clock menu more-arrow no yes

Filed under:

Padres Mailbag: on Franchy Cordero, the 2020 rotation and favorite Padres memories

New, 29 comments

You asked. We answered.

MLB: Arizona Diamondbacks at San Diego Padres Jake Roth-USA TODAY Sports

The Padres just took two of three from the playoff-contending Philadelphia Phillies, so this mailbag is being written in good spirits. In case you care about my spirits, which you probably don’t. So let’s just start.

If Tatis has been shut down, should Paddack also be? - @LorenSethC on Twitter

The short answer to this question is yes. Paddack absolutely should, and will, be shut down before the Padres conclude their season in Phoenix on September 29. But when will it happen? That’s the real question. Paddack is currently at 115.0 innings. He said in Spring Training that his goal for the season was 150. Kevin Acee of the San Diego Union-Tribune said on August 9 that he “has 40 innings left in him.” On August 9, he was sitting at 113.1 innings. So, again, that puts his expected limit right at about 150.

If you take his average innings per outing - about 5 12 - and extrapolate that out until you get to 150, he should have about six starts left. That’ll last him until about early-to-mid September before he would theoretically be done for the year.

Now, just because he can throw up to 150 innings doesn’t necessarily mean he should. He’s struggled recently, and the team isn’t going to be sniffing the postseason. It stands to reason that the organization would rather save those bullets for next year rather than waste them in meaningless August and September games this year. Quite honestly, this is the route I think they’ll take. It seems like he’ll max out at the 130-ish mark, then start fresh next season on what should hopefully be a contending team.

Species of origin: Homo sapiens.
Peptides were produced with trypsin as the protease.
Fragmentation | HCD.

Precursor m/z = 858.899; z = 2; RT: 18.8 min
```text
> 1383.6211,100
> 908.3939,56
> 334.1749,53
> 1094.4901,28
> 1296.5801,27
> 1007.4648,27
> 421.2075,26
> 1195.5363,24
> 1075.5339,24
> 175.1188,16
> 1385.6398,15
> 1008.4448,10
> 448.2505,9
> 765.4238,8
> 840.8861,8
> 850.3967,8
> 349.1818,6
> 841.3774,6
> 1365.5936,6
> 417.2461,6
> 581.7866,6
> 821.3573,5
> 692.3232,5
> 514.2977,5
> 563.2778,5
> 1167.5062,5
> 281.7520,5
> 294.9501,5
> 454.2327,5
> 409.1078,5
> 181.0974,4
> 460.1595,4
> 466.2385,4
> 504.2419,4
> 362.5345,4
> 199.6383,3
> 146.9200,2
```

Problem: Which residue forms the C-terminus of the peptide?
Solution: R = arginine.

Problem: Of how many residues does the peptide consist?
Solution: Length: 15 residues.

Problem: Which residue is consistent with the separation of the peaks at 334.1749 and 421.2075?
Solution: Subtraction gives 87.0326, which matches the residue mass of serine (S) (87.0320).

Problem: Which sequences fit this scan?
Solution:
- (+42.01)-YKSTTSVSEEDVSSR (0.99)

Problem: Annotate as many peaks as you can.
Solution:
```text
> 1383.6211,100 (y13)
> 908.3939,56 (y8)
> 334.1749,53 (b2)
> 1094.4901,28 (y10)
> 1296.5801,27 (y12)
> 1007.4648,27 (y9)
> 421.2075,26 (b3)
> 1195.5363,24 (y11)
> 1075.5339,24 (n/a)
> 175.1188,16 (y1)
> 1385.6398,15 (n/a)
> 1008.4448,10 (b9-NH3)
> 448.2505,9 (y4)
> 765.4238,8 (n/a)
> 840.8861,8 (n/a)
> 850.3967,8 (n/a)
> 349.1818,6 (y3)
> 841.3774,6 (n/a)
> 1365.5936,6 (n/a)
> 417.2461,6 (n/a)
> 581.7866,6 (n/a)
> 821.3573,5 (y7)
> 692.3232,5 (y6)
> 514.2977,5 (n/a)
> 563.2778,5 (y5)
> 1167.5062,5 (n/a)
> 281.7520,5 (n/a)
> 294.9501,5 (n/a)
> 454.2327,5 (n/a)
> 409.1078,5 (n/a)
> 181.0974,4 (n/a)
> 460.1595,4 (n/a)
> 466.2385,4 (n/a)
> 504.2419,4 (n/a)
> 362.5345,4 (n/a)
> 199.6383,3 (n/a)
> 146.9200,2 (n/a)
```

So what have you heard about when Franchy Cordero is coming back? I haven’t given up hope on him turning into a player. - “Akat” in the comments

The last real update we got on Franchy was on August 8, when Andy Green said he was targeting a mid-September return. He supposedly was running the bases at Petco Park on August 10, which would suggest he’s making significant progress in his rehabilitation efforts and might be cleared to return this season.

However, mid-September would only give him a few weeks, on an expanded roster, to get his legs under him before the season ends. There could be value in getting some live, game action before the team disperses for the offseason, but that would be creating a pretty high-risk, low-reward scenario with a player as injury prone as Cordero.

There’s also this: the Dominican Winter League starts in the middle of October. Franchy played in the LIDOM last winter, and it could be a good opportunity to get competitive reps while also resting his quadriceps for an additional few weeks. To me, this is the best option. Naylor, Myers, Renfroe, Jankowski and Margot are all vying for outfield reps right now, plus whoever might come up once September call-ups are made. If he’s not going to get consistent at-bats, there’s no reason to push it. Plus, it gives me another reason to watch the Dominican Winter League, which plays an infinitely better style of baseball than MLB. Seriously, if you haven’t watched it before, watch it this winter. It’s amazing.

What do you think is the outfield of the future? Do Jankowski or Cordero factor into the plans, or do Oliveras and Trammell bump them out? - “Ritterburg” in the comments

First, we need to define what time frame “outfield of the future” is referring to. To me, this means 2020, because we’ve been told for so long that that’s the year when the team really starts competing for postseason contention and beyond. For 2020, I’d expect it to look pretty similar to what it looks like right now.